Who has the person consulted on this leading? Have they talked to mature believers and pastors who will ask the hard questions and tell them the truth? Or, have they just sought out people who would easily agree with them? Every believer needs people in their lives who love them, but aren’t impressed with them.
They shouldn’t be in a hurry for quick affirmation. It’s important to ask others to discuss the potential leading and to pray with them. God often uses others to confirm a leading.
4.       What does the group members sense in their guts?
When the group first hears the news, what is their reaction? What do the faces around the room say? As you’ve spent time together, you’ve started to get to know each other, good or bad. Does this news fall in the category of group excitement or “Here we go again”?
5.       What other confirmation have they received?
Is there independent confirmation? Someone out of the blue says, “You would be really good at…” then describes exactly what the person feels led to do without any knowledge of the leading. The Lord works in mysterious ways, but not in careless ways.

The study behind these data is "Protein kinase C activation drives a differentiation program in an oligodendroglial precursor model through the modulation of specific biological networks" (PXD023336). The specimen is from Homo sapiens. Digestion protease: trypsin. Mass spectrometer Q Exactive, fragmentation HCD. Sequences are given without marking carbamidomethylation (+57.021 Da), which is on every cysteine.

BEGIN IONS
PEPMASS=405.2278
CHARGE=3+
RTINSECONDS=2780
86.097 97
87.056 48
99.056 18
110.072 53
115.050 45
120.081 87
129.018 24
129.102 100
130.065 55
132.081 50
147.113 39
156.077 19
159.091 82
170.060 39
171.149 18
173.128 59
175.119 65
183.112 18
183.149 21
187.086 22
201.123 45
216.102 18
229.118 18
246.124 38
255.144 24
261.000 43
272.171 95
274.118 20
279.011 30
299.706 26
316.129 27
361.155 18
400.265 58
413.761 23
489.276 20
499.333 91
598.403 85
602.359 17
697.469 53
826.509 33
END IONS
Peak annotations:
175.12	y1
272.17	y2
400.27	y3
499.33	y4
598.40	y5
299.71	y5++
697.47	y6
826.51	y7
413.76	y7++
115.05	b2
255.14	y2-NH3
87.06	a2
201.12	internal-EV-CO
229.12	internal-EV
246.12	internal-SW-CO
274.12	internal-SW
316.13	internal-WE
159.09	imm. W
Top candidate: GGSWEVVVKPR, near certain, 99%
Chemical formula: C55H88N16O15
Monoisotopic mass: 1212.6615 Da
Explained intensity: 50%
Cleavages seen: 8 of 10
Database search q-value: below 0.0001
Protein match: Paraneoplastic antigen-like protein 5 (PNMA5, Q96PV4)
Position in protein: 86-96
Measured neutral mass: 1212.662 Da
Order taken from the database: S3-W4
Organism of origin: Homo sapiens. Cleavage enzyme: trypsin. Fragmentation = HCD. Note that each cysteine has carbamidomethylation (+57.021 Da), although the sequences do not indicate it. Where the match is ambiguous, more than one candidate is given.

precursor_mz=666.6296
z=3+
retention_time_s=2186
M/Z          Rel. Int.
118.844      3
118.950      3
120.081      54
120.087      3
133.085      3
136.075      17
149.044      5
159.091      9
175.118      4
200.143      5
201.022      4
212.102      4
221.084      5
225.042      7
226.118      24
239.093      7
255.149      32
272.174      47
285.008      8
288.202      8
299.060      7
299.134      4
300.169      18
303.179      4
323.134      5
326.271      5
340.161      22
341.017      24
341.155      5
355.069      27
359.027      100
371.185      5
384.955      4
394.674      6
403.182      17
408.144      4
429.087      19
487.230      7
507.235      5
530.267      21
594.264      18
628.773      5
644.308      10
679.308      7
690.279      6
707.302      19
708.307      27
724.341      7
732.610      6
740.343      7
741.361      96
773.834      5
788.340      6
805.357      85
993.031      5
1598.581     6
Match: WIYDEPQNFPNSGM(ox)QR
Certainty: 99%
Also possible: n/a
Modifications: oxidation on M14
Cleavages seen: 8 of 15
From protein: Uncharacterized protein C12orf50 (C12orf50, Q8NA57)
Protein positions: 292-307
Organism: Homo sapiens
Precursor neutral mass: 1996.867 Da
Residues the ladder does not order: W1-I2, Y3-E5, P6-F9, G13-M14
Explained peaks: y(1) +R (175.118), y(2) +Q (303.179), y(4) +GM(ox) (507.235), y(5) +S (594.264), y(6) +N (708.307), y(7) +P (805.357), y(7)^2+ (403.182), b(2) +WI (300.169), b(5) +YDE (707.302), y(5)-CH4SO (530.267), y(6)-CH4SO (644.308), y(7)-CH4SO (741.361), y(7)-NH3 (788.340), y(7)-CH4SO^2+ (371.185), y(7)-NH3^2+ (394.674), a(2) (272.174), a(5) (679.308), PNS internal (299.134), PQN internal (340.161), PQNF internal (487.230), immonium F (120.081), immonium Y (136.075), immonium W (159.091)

If the person is gaining confirmation from dreams or fortune cookies, then he needs a little help. If he feels led to buy a new white car, suddenly he will see white cars all around him. Guess what? They were already there.
6.       What if they’re unwilling to listen to others?
There is a place for godly counsel, and then there’s a place for the person to make his own decision. Even if he makes a mistake, it’s his decision. If you and the group strongly feel that he is in error, once you’ve had your say, don’t continue to bash him. But, you also don’t need to offer support for the endeavor.